• 8
    Did you read the question? He stated that he flagged because it was an old question with low views. That is a perfectly acceptable way to flag. Sep 28, 2012 at 3:48
  • I am not saying the question should have been closed, or not. I am just saying that I don't see any reason to flag a question, if it just to close it, when the user has already the privilege of voting to close any question (as he did).
    – apaderno
    Sep 28, 2012 at 3:51
  • 3
    If a question is old and unlikely to get attention but is better off closed all the same, a flag for moderator attention to weigh in is not an inappropriate use of a flag.
    – Bart
    Sep 28, 2012 at 3:52
  • I just mentioned one reason in my comment... Sep 28, 2012 at 3:52
  • 3
    Please see Close Votes expire too soon for low-traffic tags (and several others). Flagging is the most sensible fallback for when the close-vote system fails. I've done this dozens of times, with no problem until now. (One reason why I looked for a change in policy) ... The alternative is to post on Meta, but that's much more resource-intensive. Sep 28, 2012 at 3:53
  • @BoltClock'saUnicorn Is that a reason even with the new review queue? I have seen old questions being closed on the past days, on Drupal Answers, even if they were asked about 1 year (or more) ago.
    – apaderno
    Sep 28, 2012 at 3:54
  • @BrockAdams When did you flag the question, and when did you vote to close it?
    – apaderno
    Sep 28, 2012 at 3:58
  • 2
    @kiamlaluno: It has always been the case. I don't know about DA, but SO has so many questions that we can't afford enough views on every one for them to be closed. Sep 28, 2012 at 4:00
  • 1
    @kiamlaluno, I did both about 11 hours ago. As I state in the Q, I give such questions the ol' "one two". Sep 28, 2012 at 4:00
  • @BrockAdams Maybe the moderator saw the question had more than one vote for closing it, and thought it was not necessary to do anything in that case. Or he simply thought it was a case where the duplicate should have been left open.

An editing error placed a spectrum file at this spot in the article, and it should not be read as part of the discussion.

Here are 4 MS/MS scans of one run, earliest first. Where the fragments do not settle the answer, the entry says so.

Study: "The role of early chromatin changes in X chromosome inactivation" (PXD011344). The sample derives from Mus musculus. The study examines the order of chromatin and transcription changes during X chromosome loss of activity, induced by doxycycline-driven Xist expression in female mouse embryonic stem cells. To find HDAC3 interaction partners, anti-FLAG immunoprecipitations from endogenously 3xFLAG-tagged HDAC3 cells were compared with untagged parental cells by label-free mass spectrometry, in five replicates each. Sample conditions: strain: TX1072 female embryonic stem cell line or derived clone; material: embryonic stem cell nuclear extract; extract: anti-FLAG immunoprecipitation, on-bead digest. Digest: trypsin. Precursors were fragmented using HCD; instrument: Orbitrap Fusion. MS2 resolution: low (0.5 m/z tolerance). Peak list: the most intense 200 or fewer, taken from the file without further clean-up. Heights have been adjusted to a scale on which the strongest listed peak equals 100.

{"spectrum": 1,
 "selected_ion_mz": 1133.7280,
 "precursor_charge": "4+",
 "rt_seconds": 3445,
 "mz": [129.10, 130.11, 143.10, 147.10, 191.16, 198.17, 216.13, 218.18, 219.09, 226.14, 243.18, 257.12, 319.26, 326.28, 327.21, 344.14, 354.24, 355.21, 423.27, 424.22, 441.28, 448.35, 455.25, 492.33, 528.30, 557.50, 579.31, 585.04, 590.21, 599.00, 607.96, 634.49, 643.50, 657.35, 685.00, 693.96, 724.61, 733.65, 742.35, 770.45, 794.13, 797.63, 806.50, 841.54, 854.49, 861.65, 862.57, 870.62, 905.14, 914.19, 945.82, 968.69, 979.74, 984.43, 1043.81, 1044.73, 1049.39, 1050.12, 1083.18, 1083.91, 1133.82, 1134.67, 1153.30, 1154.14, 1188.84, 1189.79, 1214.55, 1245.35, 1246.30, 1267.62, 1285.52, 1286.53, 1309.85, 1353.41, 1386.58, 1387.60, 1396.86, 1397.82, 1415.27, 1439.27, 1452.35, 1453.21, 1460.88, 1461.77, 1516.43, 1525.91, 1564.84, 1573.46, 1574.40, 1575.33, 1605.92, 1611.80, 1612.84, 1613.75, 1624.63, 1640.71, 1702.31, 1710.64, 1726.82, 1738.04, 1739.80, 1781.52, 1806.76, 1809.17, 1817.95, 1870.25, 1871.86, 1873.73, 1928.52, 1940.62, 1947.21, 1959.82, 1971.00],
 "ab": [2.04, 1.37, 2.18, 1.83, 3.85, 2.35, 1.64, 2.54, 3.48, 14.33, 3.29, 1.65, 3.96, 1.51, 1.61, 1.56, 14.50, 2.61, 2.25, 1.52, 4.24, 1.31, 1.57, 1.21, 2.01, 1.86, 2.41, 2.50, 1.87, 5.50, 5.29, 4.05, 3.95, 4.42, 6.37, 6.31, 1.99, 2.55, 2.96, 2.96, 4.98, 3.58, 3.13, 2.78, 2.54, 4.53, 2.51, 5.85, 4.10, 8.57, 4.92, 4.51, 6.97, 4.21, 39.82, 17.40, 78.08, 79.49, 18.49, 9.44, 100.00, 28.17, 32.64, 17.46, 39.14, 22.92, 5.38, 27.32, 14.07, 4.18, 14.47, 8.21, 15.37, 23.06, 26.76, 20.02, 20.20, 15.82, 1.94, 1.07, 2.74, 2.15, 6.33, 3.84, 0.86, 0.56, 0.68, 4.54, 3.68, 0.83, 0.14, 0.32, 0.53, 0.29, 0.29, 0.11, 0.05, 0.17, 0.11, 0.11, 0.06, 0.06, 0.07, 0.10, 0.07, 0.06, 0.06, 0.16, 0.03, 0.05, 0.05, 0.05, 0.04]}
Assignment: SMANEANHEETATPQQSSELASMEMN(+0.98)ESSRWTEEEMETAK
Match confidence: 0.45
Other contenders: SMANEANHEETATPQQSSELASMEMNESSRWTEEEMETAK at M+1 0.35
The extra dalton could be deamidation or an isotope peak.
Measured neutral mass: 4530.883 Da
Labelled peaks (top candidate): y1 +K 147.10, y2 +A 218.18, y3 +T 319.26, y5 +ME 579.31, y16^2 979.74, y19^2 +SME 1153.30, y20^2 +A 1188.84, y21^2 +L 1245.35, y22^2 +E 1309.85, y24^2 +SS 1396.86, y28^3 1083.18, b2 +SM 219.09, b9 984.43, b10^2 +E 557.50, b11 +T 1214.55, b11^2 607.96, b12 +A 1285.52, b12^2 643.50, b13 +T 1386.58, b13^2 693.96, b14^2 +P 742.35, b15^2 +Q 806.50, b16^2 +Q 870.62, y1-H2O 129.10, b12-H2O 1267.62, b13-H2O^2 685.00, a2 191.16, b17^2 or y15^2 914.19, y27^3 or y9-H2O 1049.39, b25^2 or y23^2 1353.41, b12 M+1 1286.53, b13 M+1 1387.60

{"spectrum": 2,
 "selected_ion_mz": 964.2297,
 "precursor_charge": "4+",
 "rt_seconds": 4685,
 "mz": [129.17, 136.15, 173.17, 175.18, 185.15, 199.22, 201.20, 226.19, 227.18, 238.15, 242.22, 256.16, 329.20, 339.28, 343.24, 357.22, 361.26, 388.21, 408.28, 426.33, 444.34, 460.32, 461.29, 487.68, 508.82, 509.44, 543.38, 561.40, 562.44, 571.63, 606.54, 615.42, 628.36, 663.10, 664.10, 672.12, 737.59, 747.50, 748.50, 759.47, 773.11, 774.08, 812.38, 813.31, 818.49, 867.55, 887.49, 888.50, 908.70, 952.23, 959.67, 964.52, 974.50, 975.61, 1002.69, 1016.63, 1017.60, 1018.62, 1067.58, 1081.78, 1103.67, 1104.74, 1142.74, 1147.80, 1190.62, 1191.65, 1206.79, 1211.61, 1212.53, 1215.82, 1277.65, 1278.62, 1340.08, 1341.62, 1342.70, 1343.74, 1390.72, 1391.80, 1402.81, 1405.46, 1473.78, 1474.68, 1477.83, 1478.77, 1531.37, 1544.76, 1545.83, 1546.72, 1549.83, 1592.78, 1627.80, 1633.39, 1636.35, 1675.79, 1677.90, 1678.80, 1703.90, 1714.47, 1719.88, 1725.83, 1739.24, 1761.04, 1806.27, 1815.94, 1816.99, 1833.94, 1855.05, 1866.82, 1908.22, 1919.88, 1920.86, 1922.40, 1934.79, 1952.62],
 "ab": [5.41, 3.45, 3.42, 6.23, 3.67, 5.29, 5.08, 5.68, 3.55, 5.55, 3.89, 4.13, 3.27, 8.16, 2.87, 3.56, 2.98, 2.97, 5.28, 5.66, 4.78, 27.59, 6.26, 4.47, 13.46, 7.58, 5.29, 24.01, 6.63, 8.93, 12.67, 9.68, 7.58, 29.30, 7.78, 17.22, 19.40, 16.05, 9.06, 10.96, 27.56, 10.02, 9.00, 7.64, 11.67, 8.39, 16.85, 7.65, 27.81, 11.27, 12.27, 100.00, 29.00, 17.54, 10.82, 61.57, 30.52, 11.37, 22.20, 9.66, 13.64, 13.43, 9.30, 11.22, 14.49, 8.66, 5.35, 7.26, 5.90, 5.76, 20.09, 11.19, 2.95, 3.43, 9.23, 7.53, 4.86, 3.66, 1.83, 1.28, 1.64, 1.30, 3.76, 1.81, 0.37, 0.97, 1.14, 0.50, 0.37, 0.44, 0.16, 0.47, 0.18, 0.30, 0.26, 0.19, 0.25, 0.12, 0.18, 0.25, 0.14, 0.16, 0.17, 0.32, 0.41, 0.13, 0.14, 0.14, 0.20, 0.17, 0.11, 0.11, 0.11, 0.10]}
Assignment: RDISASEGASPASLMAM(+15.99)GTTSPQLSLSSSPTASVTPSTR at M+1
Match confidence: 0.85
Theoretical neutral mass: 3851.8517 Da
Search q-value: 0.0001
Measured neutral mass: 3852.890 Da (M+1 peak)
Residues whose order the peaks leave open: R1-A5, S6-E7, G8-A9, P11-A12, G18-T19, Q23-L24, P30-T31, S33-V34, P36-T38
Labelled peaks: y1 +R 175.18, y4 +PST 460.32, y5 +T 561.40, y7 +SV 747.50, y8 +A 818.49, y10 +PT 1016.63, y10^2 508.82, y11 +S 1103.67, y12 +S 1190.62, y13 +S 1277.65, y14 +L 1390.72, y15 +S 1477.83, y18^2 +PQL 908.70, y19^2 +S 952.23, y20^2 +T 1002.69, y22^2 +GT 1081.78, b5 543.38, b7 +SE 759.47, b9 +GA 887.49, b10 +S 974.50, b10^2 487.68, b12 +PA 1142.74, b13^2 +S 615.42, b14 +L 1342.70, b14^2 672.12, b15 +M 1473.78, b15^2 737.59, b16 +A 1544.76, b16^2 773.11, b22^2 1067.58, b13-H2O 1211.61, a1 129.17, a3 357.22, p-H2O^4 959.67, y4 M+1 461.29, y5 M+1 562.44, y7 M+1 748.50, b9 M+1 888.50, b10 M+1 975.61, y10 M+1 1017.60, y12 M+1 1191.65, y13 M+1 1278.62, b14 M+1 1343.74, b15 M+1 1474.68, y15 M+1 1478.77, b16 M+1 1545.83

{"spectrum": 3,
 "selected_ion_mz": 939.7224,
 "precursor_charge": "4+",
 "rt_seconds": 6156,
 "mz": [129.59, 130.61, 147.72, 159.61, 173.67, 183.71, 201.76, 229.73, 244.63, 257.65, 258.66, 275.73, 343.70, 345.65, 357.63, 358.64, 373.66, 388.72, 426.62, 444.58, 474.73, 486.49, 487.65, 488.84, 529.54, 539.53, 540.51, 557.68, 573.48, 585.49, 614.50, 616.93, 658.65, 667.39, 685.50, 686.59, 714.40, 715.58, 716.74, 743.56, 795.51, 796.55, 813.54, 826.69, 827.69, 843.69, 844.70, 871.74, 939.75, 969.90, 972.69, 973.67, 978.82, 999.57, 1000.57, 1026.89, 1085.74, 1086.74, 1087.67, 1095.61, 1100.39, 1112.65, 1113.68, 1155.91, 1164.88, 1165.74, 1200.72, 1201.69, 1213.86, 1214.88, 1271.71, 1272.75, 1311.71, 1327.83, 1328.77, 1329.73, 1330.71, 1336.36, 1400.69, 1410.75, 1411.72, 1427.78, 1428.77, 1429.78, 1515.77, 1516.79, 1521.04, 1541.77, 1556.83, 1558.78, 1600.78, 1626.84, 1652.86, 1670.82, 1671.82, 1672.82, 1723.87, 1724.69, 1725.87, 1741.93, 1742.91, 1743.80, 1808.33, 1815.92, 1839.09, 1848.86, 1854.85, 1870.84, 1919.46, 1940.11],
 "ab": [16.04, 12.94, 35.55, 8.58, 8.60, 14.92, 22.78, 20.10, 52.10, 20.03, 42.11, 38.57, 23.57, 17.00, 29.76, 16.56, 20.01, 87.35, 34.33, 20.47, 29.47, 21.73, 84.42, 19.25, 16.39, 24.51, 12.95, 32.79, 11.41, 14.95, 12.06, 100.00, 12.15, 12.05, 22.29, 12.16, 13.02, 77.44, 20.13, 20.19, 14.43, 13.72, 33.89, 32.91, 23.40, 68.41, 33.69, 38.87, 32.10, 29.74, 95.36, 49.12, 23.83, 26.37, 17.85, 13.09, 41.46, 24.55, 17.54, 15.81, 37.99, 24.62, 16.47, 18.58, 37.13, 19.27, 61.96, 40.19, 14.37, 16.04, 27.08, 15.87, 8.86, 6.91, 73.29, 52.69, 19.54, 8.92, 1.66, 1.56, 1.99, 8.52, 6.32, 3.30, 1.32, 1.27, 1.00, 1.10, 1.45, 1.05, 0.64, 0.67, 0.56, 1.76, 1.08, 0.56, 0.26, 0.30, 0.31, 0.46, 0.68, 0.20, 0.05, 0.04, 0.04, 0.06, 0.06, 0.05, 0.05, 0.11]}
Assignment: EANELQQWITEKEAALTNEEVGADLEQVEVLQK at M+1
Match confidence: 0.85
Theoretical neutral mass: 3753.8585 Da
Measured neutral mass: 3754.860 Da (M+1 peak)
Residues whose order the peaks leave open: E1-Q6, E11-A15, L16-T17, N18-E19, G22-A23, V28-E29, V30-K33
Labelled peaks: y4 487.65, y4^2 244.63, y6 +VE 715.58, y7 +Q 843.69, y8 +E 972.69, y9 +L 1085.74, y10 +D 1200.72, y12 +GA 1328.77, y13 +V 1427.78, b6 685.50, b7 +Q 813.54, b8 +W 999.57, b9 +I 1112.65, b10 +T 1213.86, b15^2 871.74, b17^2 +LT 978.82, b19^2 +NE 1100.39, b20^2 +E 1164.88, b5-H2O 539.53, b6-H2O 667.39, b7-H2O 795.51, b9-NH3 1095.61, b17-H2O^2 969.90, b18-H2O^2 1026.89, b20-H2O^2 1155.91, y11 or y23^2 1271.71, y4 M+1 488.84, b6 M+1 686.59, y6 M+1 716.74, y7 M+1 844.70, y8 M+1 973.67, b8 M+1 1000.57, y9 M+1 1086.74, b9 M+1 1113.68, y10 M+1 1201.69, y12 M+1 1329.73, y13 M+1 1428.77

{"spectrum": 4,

– apaderno
    Sep 28, 2012 at 4:11
  • 1
    Still, a better explanation should have been given for the decline, or it should have been marked as helpful. Brock is clearly acting in SO's best interests, although I disagree with his approach of calling the moderator a "rogue". I'm getting a bit sick of people using that word to describe mod actions they don't like. It's not constructive, and isn't going to encourage constructive feedback from the person who might have had an error in judgement because he's human.
    – jmort253
    Sep 28, 2012 at 4:20
  • @jmort253, Okay I toned down the adjectives. Sep 28, 2012 at 4:26
  • @kiamlaluno, There was only one close-vote (mine) when the flag was declined. The other close-votes came only after this meta Q. Sep 28, 2012 at 4:28
  • 4
    The thing is, declined should be used sparingly. As a mod, you use that when you want to explicitly discourage a behavior. Even if you don't take action it's still sometimes a good idea to mark a flag as helpful if it's borderline. You don't want to alienate your helpful flaggers. :)
    – jmort253
    Sep 28, 2012 at 4:40
  • 1
    Of course, @kiamlaluno, if a flagger obviously doesn't understand the difference between not an answer and a wrong answer, educate them using the decline message, but if the flagger has the right idea, it might be wise to use discretion. :)
    – jmort253
    Sep 28, 2012 at 4:57

I'm not sure why you're even flagging a question as a dupe? There are already processes in place to have it closed as a dupe (it's the top reason when you click 'close'), and also to delete it once closed should you so wish

I think the moderator flagging should be reserved for more "serious" issues, such as abuse, leaving the simpler dupe/off-topic/useless-to-others reasons to the community processes.

  • 4
    Okay, but a moderator has already said "That is a perfectly acceptable way to flag." -- as have other mods and Jeff. See the linked Q and its linked Q's. Sep 28, 2012 at 8:52
  • 1
    @Brock, yes, a moderator. Not all moderators may think the same. Once they're "elevated", I suspect they're given quite a bit of leeway. Strangely enough, not every one of the 10Krep+ people think the same way either, as evidenced by some of my own disagreements :-) It's probably not as bad as the "if you ask ten economists, you'll get eleven answers" but certainly there's variety.
    – user14860
    Sep 28, 2012 at 8:57
  • Agree to disagree on the part about flagging old, unattended questions (different people have different opinions), but sometimes I do wish we had less mundanities to deal with (crappy questions, non-answers, etc which tend to... sort of stock up) in proportion to isolated, severe issues which need our immediate attention. Sep 28, 2012 at 19:03